This need for a continuous arrival of new samples is a huge limitation. Indeed, if intended to be implemented in countries with low access to diagnostics, this arrival of new samples from screened patients and controls will be limited. This implies continuous logistics and partnerships with hospitals that might not be cost-effective.
4.5.3. Field implementation
If scientifically validated, remote scent medical detection implementation will have to overcome several issues. First, if implemented in populations with low health access, such detection will have sense only if care can follow. We saw that many known samples, both from patients and controls, are required to train animals. If implemented in an area with low access to gold standard detection, sample recruitment might be compromised.
Routine adoption of such detection raises the question of the number of samples which can be screened every day and its cost. From the studies reviewed, it seems that one dog, if efficient, could screen roughly a dozen of new samples per day. Willis et al 2016 report that only one new test was conducted per week, with training sessions in between, which is not very efficient for mass screening. Rats, however, seem to be able to screen more samples, as reported by Weetjens et al 2009: “The use of trained rats to detect tuberculosis is reliable, potentially cheaper and faster than sputum smear microscopy. One evaluation cage can contain more than 12 rats per day, and one rat can screen 140 samples in 40 minutes. The evaluation set-up can therefore process up to 1,680 samples per day, while a microscopist can process up to only a maximum of 40 samples per day (WHO recommends an average of 20 samples per day) (104, 105)”.
Another important consideration is the prevalence of the disease to be detected. Indeed, if very few positive samples are present, this could lower animals’ motivation and accuracy. Hence the importance of training sessions with regular new known positive samples.
As discussed in Sect. 4.2.2, such detection will be helpful if the odour and/or the sampling localization is specific to a shortlist of diseases. If not, then in the case of an alert, medical staff will not know what to look for.
Free running rapid detection might be useful for infectious diseases. Free running proofs of concept have been published for C. difficile infections detection with encouraging results (74). However, such detection has not been proven yet to work in the field for other diseases. So far, published articles report successful proofs of concept in remote conditions (like for cancer). Free running detection has recently been presented as an objective by several teams working on SARS-COV-2 detection. For instance, Guest et al 2021 report that their preparatory work indicates that two dogs could screen 300 people in 30 min, for example, the time it takes to disembark from a plane, and PCR would only need to be used to test those individuals identified as positive by the dogs. However, no study has demonstrated such application in real screening conditions in contact with people in public places so far. On a different disease, Maureen et al 2018 report that despite being highly trained, dogs are vulnerable to distractions and other foreign stimuli in a unique social environment (106). Concerning their study, Essler et al 2021 report that though dogs have previously been shown to be able to discriminate between saliva samples of SARS-CoV-2 positive and negative patients, these studies are also using repeated presentations of the same samples. Thus, it is possible dogs can discriminate between their training set of positive and negative patient samples but are unable to generalize this odour to new samples. These considerations are major limitations that preclude short term implementation. However, this relatively new field of research is progressing quickly, and future studies may address and outcome these issues.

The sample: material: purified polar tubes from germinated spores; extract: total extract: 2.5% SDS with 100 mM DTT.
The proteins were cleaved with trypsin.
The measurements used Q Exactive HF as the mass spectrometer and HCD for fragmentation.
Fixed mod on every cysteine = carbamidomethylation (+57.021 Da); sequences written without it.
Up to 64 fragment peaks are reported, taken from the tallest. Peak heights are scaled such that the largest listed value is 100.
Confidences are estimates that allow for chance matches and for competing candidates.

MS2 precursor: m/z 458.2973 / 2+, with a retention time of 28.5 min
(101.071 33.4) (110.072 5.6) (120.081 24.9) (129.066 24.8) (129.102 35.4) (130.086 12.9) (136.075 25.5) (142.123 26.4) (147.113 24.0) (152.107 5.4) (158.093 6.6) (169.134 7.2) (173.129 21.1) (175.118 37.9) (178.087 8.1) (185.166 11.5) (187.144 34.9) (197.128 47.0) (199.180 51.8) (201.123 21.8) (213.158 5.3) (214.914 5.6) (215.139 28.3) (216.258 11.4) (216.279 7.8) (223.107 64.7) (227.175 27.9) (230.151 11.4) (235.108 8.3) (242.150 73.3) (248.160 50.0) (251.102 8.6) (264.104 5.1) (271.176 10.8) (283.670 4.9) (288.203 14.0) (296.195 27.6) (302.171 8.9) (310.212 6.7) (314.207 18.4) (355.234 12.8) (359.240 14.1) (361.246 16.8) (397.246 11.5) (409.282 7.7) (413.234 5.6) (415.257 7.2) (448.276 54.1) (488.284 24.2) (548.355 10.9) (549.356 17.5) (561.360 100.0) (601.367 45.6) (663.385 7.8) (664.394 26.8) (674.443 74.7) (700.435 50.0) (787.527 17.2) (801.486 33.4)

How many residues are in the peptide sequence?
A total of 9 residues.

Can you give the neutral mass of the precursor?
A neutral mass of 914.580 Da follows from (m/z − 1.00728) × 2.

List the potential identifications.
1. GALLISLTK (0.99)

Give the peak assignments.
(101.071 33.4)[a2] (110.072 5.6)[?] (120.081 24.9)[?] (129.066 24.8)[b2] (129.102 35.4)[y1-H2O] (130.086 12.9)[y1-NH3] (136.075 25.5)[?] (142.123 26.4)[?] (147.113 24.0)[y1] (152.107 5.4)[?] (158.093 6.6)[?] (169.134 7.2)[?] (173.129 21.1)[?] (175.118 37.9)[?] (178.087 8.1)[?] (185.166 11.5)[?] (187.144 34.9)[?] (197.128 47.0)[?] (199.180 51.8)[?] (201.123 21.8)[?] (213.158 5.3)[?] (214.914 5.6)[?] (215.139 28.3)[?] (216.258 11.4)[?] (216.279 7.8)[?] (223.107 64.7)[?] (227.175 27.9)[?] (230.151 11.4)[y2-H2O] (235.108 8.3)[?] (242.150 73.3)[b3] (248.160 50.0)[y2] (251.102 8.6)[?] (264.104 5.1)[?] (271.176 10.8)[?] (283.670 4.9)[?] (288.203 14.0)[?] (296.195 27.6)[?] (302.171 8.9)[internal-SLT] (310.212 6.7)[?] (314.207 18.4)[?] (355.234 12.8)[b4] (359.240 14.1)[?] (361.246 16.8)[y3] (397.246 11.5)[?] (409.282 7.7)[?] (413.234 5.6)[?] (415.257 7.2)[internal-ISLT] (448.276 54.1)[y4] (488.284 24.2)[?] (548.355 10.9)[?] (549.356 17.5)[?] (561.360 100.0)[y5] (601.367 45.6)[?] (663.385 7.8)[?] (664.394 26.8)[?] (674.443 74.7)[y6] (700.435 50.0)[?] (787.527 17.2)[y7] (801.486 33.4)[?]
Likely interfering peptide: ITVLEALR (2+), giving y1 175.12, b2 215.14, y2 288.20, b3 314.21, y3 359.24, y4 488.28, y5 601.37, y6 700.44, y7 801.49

Finally, disease diagnostic can be expensive and complex to implement because of costly infrastructure and instruments, the need for consumables and high-skilled professionals (MSc, PhD, MD). In this context, several teams claim that medical remote scent detection with animals might be cheap, however, this has yet to be proven. Cornu et al 2011 report that in their proof-of-principle study, they tested a limited number of subjects in a costly, long study that makes it difficult to conceive of extended use for this test in clinical practice (66). Similarly, Sonoda et al 2011 declare “it may be difficult to introduce canine scent judgement into clinical practice owing to the expense and time required for the dog trainer and dog education” (68). No socio-economic study on the subject was found.